3. Don’t commit to removing the bees unless you are absolutely sure you can, and don’t feel obligated to put yourself in unnecessary danger.  You are a volunteer, not a superhero. Tell people you will do your best, but make sure they know that you can’t fly, for example, and that those bees 40 feet up in a tree really pose no threat to anyone.  Use phrases like “I will check it out and remove them if I can” instead of “I will take care of those bees for you”.
  4. Save yourself a lot of unnecessary driving around by asking a lot of questions before you go (see below).  Ask the property owner to call you if the bees leave before you arrive.
  5. Make sure the relationship is clear.  There are some kooks out there that want to charge You for removing their bees for them.  If people offer money I often suggest they make a donation to Zenger Farm  or the Xerces Society if they want to help bees.  Or you can accept it to cover some of your costs….
  6. Carry some printed information to hand out to people if they want it.  Make sure your contact info is on there, as other swarms may occur in the same area (or you might have left something behind!).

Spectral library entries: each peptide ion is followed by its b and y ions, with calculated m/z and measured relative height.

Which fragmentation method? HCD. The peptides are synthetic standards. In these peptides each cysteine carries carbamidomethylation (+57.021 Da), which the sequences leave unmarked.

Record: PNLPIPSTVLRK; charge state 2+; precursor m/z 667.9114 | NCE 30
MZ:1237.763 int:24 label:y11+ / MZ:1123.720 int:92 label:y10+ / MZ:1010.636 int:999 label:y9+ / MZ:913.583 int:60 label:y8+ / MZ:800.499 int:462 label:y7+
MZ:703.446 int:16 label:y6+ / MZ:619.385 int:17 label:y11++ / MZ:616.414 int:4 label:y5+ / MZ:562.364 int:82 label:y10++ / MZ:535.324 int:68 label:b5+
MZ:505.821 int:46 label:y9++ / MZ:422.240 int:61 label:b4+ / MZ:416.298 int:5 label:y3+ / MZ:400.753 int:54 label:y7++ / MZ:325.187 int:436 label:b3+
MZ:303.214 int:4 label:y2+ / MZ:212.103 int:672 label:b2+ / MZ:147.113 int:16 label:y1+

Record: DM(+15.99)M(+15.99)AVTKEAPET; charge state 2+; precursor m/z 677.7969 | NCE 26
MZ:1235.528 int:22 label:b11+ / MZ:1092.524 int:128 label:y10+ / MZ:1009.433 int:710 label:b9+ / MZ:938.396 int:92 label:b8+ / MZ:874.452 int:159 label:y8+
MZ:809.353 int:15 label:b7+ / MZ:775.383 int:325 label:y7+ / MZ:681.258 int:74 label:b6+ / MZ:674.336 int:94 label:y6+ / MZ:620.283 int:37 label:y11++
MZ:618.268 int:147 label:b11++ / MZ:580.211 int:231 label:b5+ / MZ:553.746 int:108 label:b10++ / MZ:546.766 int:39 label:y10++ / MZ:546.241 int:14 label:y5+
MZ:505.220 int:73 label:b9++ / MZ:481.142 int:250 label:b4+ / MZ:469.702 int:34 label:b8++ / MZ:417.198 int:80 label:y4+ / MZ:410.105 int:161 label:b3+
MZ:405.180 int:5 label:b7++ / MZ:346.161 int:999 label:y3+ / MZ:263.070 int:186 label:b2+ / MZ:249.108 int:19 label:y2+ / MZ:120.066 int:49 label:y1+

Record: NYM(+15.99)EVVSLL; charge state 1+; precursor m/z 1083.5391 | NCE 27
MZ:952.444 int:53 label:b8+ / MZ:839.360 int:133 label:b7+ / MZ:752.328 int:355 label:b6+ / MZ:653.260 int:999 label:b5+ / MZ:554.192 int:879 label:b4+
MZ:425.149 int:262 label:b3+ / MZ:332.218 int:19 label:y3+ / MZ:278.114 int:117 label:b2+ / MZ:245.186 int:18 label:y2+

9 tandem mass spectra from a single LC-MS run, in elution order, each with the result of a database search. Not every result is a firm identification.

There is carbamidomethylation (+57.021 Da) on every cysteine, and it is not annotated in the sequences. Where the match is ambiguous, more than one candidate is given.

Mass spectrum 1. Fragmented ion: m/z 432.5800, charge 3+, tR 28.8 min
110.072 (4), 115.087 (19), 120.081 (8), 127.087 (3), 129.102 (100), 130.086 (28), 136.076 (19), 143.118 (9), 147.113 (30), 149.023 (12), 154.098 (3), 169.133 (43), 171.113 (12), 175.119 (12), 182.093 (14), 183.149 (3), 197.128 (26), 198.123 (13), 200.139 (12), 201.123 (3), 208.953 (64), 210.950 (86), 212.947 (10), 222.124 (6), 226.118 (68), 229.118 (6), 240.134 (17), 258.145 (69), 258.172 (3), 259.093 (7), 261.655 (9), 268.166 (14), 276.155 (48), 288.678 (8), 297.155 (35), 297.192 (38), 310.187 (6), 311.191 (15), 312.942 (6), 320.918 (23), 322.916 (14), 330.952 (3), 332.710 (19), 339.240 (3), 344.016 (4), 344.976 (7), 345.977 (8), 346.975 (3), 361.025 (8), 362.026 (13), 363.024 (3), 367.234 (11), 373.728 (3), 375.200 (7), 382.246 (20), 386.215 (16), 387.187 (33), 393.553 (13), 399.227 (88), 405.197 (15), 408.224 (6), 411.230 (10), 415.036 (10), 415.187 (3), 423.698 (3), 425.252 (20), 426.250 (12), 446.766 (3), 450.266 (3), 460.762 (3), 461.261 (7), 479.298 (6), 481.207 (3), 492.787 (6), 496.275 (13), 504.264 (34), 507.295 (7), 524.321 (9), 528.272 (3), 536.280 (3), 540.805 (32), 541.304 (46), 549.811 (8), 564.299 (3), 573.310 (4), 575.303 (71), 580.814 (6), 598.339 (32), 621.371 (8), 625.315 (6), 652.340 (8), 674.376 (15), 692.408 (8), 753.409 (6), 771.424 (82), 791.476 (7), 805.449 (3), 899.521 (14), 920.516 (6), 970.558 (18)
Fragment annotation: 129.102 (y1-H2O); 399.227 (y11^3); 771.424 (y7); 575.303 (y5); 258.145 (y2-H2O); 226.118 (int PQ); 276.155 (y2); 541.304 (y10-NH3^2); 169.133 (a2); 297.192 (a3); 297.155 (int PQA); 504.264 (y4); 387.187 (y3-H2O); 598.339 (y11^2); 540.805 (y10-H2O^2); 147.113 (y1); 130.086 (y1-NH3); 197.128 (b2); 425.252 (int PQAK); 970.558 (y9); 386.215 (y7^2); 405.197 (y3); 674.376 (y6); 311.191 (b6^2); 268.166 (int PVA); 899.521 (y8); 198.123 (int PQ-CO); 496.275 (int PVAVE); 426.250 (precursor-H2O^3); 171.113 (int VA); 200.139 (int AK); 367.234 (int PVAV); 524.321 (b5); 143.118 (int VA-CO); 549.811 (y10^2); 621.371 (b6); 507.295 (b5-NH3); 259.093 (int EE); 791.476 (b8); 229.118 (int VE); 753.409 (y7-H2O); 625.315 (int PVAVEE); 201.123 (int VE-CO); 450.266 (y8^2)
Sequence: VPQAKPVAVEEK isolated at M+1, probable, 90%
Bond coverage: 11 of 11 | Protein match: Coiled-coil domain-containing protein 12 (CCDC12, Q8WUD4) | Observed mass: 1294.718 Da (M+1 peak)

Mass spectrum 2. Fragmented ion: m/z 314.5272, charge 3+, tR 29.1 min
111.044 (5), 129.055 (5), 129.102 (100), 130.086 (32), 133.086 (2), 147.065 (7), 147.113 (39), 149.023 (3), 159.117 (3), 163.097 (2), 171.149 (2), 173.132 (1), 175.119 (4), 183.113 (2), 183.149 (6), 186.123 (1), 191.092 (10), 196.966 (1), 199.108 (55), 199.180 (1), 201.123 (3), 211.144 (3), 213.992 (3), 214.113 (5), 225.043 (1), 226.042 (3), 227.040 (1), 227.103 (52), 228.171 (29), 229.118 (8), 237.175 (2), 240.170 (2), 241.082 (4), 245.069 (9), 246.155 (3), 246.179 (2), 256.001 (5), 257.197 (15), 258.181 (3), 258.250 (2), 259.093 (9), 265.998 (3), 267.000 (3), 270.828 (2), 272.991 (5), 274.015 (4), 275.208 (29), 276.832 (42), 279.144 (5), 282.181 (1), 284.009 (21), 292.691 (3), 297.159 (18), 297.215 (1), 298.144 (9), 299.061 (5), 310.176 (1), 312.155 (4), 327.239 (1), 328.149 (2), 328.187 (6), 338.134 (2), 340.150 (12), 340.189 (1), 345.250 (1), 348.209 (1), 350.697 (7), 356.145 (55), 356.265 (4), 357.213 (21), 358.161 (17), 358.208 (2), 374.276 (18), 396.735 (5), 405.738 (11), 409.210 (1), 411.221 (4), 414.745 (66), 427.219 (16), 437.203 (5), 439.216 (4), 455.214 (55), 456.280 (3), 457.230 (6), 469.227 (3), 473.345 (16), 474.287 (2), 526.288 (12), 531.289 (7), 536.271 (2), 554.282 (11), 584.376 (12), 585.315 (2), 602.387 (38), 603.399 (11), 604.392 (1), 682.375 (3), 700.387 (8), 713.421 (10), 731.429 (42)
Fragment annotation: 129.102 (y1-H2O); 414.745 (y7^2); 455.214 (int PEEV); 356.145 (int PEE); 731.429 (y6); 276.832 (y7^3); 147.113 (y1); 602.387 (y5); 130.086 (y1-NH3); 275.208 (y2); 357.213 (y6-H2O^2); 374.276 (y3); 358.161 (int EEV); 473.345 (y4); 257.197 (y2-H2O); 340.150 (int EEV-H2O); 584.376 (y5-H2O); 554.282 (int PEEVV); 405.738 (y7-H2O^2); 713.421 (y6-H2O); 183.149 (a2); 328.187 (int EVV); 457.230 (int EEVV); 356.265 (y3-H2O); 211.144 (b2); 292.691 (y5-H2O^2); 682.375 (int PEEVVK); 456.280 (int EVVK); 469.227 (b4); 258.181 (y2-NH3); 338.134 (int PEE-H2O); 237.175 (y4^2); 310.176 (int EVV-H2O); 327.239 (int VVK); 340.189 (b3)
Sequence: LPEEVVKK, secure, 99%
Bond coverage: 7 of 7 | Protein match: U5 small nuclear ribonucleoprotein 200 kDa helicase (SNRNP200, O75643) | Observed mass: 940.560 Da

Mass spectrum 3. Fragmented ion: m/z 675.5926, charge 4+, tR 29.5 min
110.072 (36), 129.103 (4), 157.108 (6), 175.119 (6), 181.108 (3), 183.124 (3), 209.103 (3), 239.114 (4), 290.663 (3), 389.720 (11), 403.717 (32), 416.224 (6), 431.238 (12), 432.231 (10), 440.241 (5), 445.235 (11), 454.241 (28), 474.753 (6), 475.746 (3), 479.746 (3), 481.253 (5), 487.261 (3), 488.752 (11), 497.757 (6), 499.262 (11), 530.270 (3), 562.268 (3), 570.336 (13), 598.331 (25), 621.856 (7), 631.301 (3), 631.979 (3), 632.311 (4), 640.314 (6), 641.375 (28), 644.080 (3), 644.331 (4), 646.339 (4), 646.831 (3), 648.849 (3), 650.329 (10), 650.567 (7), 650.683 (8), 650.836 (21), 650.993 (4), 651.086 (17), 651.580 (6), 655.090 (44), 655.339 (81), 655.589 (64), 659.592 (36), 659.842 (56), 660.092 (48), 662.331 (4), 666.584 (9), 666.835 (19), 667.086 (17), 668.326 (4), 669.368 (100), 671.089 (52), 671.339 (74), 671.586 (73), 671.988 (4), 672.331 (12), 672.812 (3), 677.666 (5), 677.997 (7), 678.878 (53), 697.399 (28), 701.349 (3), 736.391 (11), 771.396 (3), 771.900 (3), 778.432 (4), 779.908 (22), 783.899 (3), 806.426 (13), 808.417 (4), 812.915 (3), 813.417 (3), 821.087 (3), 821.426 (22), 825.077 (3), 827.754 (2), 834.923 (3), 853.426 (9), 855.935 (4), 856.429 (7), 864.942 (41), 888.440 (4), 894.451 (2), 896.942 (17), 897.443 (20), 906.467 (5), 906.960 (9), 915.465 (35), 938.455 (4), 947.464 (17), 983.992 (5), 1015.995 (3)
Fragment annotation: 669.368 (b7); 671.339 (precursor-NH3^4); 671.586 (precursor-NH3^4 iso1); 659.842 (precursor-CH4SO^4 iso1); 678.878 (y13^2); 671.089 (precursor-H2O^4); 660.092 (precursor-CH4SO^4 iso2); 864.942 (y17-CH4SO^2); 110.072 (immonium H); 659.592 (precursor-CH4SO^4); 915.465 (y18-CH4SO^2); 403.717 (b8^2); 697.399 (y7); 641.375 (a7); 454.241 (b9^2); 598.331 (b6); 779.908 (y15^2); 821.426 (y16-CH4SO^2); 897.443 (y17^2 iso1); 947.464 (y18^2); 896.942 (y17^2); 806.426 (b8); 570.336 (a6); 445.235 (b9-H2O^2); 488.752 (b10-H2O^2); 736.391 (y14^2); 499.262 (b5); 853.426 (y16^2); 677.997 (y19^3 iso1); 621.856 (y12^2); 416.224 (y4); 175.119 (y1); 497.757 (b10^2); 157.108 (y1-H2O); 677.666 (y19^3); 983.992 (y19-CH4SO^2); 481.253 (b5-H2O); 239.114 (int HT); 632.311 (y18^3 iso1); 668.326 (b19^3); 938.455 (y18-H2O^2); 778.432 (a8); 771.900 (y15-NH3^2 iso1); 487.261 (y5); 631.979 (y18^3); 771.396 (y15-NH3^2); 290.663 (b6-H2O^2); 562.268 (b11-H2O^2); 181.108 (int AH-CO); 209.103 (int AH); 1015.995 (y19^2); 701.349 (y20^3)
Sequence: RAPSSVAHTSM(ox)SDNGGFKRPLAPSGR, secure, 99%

1. Ventilated cardboard box or spare hive body.  Make sure it has a bottom, lid, and an entrance/exit that you can seal up for transport!  I use #8 (1/8th inch) hardware cloth and duct tape to seal the entrance….make sure the bees get plenty of air!
  2. Protective clothing:  I use a Tyvek suit tucked into boots, gloves, and veil.
  3. 1/1 sugar syrup spray in a spray bottle.  Mine usually has a few drops of lemongrass and mint essential oil.
  4. Ladder
  5. White sheet (lay this under the swarm and the swarm box to prevent bees from getting lost in the grass and stepped on)
  6. Time.  The process can take an hour or two, not including travel.
  7. Bee Brush, dust pan, sheetrock knife (this is less annoying to the bees than a brush if used gently).
  8. Duct tape (for sealing up box/hive body for transport).

    Swarm in my apple tree

    Swarm in my apple tree

Non essentials that are nice to have:

9.  Benadryl and Epinephrine just in case….

10. Loppers/pruners/pruning saw.

11. Long handled broom.

12. Bait for the box:  lemongrass essential oil, old brood comb.

13. Assistant (if possible).

14. Referral Cards and Information handouts, these bees may swarm again!

15. Cell phone.

16. Bee Vac/extension pole with bucket or net/other tricky high swarm gear


  1. Sure they are honeybees?  (not wasps, not bumblebees?)
  2. Sure they are swarming? (in a clump in a tree or on a fence etc, not an established colony in some cavity).
  3. How large is the swarm clump?  (if they are the size of a lemon, it may not be worth your time, if they are the size of a soccer ball then…Bonanza!).